DIY Unicorn Frappuccino
Remember the color-changing, kaleidoscopic Unicorn Frappuccino? While it may be gone from the Starbucks menu, you can use the power of science to make it at home — color-changing part and all. The secret lies in the acidity of that blue syrup that causes the frappuccino to change color. YouTuber Jerry James Stone has got you covered on how to make that happen, so get going!
Miracle Berry Fun
This science experiment actually takes place in your mouth. As shown by Good Mythical Morning in the above video, you can play with your mind by consuming miracle berry tablets. These contain a special protein found in the berries called miraculin, which tricks your taste buds and brain into thinking that sour foods are in fact sweet. You won’t believe what you’re tasting, that’s for sure.
You can extract the gluten out of your flour and pump it full of air to make some cool foodie balloons! Top tip: while Flying Junior’s video doesn’t show this, stick a gluten ball in a hot oven and watch it inflate like crazy. Gluten is a strong protein network that traps in air and water perfectly, making it a great substance for a food balloon. It’s seriously one of the coolest things ever.
DIY Sour Candy Fidget Spinners
Hop on the crazy viral fidget spinner trend and make your own edible version. YouTuber Collins Key has got some fun tips and tricks to help you out along the way.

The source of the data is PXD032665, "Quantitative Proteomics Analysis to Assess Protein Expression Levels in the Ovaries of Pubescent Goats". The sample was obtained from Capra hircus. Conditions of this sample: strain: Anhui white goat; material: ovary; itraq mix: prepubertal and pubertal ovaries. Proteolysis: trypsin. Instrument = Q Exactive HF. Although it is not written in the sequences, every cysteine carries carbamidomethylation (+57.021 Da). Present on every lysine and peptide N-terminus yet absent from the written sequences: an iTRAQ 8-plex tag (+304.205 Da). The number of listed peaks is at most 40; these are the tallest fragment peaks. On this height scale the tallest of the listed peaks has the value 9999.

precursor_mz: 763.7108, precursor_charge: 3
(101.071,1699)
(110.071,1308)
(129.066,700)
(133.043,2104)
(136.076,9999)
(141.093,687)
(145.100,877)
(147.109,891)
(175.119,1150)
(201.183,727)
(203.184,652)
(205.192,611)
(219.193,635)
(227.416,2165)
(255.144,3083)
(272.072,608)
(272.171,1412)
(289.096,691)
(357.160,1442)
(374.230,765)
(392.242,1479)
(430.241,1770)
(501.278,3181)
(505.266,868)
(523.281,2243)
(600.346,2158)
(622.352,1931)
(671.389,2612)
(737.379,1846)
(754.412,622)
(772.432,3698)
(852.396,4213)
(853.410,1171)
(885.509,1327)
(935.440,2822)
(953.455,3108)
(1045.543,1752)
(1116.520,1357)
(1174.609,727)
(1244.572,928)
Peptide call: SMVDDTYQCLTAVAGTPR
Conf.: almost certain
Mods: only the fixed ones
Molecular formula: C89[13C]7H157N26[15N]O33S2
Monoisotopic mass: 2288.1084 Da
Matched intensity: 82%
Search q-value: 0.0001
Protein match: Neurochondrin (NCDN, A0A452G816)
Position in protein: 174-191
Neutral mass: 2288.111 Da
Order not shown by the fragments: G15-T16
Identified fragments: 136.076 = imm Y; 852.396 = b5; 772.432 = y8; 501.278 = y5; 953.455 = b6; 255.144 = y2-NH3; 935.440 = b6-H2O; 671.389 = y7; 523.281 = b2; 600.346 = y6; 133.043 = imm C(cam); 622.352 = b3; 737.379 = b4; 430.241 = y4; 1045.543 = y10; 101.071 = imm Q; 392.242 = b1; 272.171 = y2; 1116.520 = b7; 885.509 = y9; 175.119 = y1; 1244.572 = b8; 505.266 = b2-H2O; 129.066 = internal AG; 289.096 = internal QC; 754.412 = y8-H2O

Making Sugar Bowls With Balloons
Relying on the conversion of sugary water to a glassy solid helps you figure out how to make the perfect sugar bowl to serve desserts in! YouTube channel How To Cook That has mastered how to make these bowls come out spot-on each time, so refer to their video to make your own.
Harnessing the power of science to grow your own food for three bucks in assembly cost? Is this real life?! It definitely is, and MIGardener is showing you how to make your own simple hydroponic system at a cheap price in a short amount of time. The food you’ll reap from this is easily worth the little effort it takes to construct.
Frozen Chocolate Wind
If you like playing with molecular gastronomy, this is the food experiment for you. MOLECULE-R Flavors has got an easy but cool way to turn foamy chocolate into a light, airy frozen treat. Blending air with soy lecithin is the key here, and allows you to make a light, tasty dessert that anyone will love.
Soy Sauce Foam
As the above video from How To Make Sushi shows, it’s pretty easy to turn the usual condiment of soy sauce and wasabi into an wispy, next-level foam. Combining air with a natural stabilizing agent allows you to recreate this cloudy condiment easily. It’ll be an interesting textural change from how you usually eat sushi that you may not want to revert from.